IS SENATOR JOHN MCCAIN AIDE THE AUTHOR OF O?

FINE PRINT

A former top aide to Senator John McCain (in the pic) has been unmasked as the likely author of O, an anonymously written tale based on President Barack Obama’s White House and his 2012 re-election campaign. Mark Salter, a long-time aide and speech writer for Mr McCain.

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No final solution This story could well be the tragedy of any Kashmiri who has been caught in the crossfire unwillingly By Aditya Menon

T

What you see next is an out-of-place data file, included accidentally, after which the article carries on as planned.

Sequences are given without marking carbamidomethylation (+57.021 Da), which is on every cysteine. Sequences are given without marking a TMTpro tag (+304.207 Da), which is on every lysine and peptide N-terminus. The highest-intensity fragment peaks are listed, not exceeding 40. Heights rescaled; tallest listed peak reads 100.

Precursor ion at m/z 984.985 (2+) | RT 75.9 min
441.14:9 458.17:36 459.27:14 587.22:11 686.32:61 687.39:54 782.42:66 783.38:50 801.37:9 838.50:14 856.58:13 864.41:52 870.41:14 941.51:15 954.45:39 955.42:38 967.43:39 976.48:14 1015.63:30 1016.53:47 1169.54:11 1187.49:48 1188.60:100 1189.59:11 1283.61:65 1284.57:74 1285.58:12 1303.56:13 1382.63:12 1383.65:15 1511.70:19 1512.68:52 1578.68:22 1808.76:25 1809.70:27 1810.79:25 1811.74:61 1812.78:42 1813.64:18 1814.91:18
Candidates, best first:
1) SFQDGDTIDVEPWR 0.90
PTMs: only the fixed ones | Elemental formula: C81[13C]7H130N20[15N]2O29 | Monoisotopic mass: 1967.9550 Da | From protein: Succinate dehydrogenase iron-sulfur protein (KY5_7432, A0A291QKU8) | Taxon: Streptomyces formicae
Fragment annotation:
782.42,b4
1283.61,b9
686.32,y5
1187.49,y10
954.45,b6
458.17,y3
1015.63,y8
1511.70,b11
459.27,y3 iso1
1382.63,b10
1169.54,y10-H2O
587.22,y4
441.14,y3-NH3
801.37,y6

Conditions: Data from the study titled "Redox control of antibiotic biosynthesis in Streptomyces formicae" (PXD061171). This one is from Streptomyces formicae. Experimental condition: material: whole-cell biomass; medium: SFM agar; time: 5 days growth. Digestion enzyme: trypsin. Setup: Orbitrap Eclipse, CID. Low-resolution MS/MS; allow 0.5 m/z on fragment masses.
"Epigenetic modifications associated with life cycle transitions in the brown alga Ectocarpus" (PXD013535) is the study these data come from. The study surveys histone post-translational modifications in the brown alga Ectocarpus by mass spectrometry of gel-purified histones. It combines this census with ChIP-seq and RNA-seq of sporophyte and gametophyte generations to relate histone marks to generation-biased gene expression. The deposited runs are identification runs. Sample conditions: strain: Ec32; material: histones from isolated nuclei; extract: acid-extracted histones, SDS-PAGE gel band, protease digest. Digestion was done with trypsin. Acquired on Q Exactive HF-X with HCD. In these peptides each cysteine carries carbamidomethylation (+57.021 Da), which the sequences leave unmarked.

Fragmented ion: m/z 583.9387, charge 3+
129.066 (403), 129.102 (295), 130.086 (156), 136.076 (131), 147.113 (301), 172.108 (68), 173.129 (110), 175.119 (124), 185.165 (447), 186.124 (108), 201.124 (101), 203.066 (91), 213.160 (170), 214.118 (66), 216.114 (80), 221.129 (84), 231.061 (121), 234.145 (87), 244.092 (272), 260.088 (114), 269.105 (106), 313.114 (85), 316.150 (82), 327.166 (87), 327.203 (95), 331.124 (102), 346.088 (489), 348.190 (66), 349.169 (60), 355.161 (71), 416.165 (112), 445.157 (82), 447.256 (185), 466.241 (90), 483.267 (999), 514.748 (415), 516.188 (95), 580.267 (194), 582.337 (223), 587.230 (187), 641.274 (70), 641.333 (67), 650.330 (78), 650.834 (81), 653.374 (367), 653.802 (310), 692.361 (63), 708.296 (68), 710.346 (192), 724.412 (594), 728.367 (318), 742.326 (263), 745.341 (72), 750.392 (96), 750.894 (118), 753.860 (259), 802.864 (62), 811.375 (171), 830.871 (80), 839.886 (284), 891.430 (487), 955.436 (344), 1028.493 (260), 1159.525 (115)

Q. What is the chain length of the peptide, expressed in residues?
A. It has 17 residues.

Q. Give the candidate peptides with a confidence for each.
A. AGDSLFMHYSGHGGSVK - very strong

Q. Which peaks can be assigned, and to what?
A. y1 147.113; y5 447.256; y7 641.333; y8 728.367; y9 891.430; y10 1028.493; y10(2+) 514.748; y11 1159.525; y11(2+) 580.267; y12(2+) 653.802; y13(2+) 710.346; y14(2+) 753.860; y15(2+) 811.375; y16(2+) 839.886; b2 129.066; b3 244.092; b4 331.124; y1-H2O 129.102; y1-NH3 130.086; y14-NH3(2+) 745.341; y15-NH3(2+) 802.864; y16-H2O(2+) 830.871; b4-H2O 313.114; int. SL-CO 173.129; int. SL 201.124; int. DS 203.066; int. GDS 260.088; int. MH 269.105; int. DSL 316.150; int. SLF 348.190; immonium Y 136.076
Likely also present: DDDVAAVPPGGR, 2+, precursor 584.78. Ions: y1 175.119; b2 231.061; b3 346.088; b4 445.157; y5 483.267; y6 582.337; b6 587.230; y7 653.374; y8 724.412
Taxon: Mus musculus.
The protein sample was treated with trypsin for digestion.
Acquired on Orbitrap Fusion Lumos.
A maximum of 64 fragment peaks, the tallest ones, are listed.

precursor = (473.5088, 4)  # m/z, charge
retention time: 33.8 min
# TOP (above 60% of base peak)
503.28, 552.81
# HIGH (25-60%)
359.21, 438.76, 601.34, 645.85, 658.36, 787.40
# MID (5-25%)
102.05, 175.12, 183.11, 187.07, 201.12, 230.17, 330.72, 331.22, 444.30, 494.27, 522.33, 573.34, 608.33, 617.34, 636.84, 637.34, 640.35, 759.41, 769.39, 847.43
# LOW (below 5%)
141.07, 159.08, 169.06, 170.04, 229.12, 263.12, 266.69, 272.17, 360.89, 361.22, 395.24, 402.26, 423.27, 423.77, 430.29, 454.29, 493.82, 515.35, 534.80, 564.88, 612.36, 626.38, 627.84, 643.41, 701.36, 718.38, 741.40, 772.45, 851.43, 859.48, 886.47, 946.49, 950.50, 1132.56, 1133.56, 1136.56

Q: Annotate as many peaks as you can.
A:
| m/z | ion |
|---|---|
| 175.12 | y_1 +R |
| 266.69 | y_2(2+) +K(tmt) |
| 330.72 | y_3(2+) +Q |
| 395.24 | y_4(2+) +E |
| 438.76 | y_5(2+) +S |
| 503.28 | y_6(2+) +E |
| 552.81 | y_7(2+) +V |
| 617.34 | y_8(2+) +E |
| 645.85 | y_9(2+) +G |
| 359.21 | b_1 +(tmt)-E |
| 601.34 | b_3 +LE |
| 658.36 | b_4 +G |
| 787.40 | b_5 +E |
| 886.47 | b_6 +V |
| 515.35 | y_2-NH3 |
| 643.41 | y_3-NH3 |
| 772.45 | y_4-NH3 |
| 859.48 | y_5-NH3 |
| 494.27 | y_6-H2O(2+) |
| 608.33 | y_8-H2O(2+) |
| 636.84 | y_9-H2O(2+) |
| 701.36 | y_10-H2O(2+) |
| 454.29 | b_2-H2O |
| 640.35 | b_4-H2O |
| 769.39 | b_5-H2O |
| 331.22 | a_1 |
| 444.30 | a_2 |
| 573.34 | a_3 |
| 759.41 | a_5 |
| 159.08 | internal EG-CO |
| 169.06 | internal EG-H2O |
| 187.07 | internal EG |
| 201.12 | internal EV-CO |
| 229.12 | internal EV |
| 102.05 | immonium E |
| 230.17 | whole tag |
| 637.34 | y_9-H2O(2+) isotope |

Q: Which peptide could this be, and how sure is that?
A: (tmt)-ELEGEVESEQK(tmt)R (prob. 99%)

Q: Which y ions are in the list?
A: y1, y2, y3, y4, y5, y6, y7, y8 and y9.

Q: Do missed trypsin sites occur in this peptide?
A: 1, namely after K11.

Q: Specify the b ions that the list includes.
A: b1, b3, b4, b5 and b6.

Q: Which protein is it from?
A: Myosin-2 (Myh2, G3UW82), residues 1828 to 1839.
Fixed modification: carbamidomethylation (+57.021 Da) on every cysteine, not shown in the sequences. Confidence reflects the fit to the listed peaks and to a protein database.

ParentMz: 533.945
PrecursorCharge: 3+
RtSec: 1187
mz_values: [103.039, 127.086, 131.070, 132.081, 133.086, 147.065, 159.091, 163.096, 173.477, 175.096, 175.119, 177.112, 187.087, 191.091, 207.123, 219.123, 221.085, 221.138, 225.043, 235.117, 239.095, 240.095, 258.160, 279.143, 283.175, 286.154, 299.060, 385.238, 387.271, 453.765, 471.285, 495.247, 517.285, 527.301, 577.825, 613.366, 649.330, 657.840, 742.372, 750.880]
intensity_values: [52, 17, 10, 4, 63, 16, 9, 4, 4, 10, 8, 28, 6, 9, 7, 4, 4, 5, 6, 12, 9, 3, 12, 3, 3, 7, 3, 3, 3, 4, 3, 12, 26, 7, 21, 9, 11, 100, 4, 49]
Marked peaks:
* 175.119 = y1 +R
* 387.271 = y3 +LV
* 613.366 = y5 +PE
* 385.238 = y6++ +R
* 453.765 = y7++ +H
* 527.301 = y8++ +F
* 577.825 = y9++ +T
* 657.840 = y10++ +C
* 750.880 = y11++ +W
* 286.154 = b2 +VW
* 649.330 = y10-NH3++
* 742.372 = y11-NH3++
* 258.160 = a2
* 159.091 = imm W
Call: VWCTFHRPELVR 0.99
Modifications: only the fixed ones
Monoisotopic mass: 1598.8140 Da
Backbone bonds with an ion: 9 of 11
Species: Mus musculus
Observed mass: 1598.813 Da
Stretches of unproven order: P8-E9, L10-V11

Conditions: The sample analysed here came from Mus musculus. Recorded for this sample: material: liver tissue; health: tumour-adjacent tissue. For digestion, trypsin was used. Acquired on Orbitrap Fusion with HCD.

HIS must all end’ — the protagonist of Mirza Waheed’s The Collaborator cries on a number of occasions in the book and this is the underlying message that the author appears to be trying to convey. In the novel, Waheed brilliantly captures the poetry that lies in the beauty of Kashmir as well as in the tragedy that has struck the land in the late 1980s and early 1990s with the beginning of the insurgency and the increasing excesses by the Indian security forces. The Collaborator is a tale of carefree childhood and a coming of age under the most troubled and depressing of circumstances. It narrates the protagonists battle to come to terms with and gain closure over deep personal tragedies within the larger political turmoil — the sense of abandonment by his four teenaged friends who abruptly cross over to Pakistan in order to become militants, the crumbling of the dream of his father who is the village headman, the exodus from his village that leaves his family amidst ghostly isolation, and We’ve stopped expecting to see idyllic pictures such as this from the Valley. Kashmir’s his soul-numbing work as the the relative absence of a Kashpro-Azadi versus anti-Azadi and ‘account keeper’ of a sadistic no point does it appear forced or miri perspective. The Collaborapro-India versus anti-India — Indian Army Captain’s brutal jarring. For, the protagonist’s tragedy could well be the tor can therefore be seen in line are essentially depersonalised harvest of dead bodies. with works like Basharat Peer’s and dehumanised in nature. It is interesting the Waheed tragedy of any Kashmiri who is Curfewed Night and Siddharth At the heart and soul of The should choose use the medium caught in the crossfire and doesGigoo’s Garden of Solitude — Collaborator lies the grief and of a novel set in a fictitious Guj- n’t really have any faith in the both of which presented rich suffering of the people of Kashjar village located near the Line two countries playing the power perspectives on Kashmir. mir. The narrative of suffering of Control between India and games in the valley. The recent emergence of a However, the essence of these is a statement in itself and is Pakistan to present his perspecworks, is the desire to break the not used as a means to make a tive on Kashmir. In fact it is in its number of young Kashmiri sheer dehumanisation that larger political comment, the fictitiousness that the story of authors writing on Kashmir can, characterises the popular perbasis for the demand for Azadi Waheed’s Nowgam village could in a more prosaic sense, be seen ceptions of the Kashmir conflict or a stick to attack the Indian well be anywhere in Kashmir. as arising out of the need to fill and this is particularly evident state with. This is evident from the fact that the lacunae in the popular in The Collaborator. For, both the protagonist in The Collabo- knowledge on the region — due Given the centrality of sufferto the censorship of journalistic the dominant paradigms govrator remains nameless ing, The Collaborator is, in some writing on the conflict or simply erning opinion on Kashmir — throughout the novel — and at ways similar at least in the emo-